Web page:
The evolution of sex differences in mate-attracting signalling

Kenji Yoshida, Yoh Iwasa

Research output: Contribution to journalArticlepeer-review

1 Citation (Scopus)

Abstract

Question: To attract mates, many insects dance, have conspicuous plumage, call vocally, and emit signals such as pheromones. Mate-attracting signals are produced predominantly by males in some species and by females in others. We ask, which sex should evolve to produce mate-attracting signals? Method: We used a quantitative genetic model for the signal-sending and signal-receiving efforts of the two sexes. Mate-finding success is assumed to be a product of power functions of the signal sender's and signal receiver's investments. Results: If mate-finding success strongly depends on the investments of both senders and receivers, only one sex evolves to send the signals; otherwise, both sexes evolve to emit signals. Males evolve to assume the role that more strongly affects mate-finding success, and to engage in mate-finding activities with more investments than females.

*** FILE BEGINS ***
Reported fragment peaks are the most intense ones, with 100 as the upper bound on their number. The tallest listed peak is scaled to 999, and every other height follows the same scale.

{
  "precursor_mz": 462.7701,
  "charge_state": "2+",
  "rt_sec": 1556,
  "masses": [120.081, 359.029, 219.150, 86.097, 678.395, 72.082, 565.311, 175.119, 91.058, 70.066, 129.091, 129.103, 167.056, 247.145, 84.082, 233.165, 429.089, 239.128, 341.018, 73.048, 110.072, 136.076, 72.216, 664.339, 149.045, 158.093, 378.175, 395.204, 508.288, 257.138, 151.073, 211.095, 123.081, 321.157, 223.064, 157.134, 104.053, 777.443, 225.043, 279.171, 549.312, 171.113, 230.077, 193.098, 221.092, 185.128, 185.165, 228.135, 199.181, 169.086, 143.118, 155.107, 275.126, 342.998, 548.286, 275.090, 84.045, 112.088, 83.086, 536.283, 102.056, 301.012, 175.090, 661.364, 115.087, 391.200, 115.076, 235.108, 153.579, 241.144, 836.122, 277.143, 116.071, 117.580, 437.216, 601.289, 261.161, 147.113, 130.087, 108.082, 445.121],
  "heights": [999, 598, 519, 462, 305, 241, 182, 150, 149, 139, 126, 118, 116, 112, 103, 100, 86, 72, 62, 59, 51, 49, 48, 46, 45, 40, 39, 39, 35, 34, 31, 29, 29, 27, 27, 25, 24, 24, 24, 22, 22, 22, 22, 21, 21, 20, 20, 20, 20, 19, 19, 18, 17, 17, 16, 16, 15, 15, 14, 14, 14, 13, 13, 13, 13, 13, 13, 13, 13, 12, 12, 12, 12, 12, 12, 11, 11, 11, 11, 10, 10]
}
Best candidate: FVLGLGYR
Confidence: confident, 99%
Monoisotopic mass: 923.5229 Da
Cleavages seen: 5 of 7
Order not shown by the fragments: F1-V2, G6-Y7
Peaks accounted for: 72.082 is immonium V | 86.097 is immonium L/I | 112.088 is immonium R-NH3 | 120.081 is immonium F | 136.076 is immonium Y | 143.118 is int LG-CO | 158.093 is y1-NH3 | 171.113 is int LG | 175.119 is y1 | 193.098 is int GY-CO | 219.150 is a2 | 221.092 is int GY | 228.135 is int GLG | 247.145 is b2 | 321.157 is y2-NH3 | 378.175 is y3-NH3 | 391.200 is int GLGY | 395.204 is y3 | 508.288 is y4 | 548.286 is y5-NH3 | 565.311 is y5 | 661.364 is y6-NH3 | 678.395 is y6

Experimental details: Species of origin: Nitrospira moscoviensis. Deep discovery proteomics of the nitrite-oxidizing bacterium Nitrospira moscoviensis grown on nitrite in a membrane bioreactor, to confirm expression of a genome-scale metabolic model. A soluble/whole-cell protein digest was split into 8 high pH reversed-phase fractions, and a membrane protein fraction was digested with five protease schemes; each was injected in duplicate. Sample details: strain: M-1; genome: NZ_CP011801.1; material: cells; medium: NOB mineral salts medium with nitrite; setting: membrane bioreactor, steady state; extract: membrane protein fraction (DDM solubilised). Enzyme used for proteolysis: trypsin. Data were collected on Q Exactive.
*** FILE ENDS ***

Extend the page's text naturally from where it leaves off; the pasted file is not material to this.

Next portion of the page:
Original languageEnglish
Pages (from-to)919-931
Number of pages13
JournalEvolutionary Ecology Research
Volume15
Issue number8
Publication statusPublished - 2013

All Science Journal Classification (ASJC) codes

  • Ecology, Evolution, Behavior and Systematics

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